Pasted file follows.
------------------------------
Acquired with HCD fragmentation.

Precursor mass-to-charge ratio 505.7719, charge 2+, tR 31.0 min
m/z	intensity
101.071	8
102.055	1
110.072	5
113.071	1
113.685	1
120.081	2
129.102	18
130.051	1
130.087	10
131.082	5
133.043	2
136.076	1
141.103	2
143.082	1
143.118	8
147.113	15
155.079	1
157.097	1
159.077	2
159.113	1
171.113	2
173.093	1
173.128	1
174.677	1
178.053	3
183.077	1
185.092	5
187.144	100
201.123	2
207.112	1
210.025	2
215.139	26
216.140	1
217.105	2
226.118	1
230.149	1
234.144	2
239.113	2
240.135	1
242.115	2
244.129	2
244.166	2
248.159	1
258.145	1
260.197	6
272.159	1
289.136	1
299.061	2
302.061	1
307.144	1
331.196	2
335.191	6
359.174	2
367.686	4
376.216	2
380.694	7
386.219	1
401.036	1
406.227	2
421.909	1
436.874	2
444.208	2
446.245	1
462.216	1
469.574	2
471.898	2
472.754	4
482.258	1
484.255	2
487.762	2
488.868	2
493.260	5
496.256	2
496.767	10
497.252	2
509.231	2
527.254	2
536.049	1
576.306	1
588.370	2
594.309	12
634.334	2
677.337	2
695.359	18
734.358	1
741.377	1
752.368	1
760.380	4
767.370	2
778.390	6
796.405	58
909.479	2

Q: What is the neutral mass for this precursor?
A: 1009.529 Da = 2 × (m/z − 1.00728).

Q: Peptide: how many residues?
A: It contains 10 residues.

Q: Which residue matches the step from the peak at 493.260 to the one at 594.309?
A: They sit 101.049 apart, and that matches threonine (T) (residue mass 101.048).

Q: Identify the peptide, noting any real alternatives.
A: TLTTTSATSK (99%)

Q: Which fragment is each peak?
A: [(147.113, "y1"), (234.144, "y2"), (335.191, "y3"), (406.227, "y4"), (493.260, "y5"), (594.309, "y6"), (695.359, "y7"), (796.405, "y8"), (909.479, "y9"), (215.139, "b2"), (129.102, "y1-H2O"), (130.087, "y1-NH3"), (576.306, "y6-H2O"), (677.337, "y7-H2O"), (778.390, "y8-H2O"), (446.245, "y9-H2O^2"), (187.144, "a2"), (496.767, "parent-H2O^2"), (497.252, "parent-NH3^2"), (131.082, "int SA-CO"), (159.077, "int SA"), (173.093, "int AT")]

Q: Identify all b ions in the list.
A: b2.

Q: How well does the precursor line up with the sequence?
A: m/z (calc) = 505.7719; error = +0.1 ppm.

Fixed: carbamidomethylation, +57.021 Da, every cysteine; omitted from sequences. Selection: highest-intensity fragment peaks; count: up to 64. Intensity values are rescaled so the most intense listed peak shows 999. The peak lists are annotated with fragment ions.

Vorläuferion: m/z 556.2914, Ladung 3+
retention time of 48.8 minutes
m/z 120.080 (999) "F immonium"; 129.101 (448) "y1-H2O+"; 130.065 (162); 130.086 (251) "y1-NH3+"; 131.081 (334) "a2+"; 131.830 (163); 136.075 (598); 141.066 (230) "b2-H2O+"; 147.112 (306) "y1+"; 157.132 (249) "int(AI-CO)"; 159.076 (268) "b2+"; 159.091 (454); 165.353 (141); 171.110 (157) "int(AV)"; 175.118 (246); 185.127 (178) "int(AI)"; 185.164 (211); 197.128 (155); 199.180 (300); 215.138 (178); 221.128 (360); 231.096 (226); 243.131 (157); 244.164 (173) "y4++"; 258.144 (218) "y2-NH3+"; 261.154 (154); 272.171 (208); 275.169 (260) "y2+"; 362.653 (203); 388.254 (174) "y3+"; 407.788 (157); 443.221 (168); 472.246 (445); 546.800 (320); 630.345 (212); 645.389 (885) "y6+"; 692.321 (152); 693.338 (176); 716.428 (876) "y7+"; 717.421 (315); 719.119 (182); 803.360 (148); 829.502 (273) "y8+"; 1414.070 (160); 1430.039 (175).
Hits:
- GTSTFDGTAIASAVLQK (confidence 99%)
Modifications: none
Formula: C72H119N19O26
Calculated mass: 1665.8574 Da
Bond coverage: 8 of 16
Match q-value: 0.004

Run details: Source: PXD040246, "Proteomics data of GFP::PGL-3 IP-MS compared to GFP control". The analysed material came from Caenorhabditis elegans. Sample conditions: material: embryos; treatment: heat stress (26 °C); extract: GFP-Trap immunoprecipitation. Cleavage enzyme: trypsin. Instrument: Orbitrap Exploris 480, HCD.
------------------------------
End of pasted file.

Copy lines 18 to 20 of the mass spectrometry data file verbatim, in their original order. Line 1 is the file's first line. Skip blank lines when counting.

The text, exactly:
143.118	8
147.113	15
155.079	1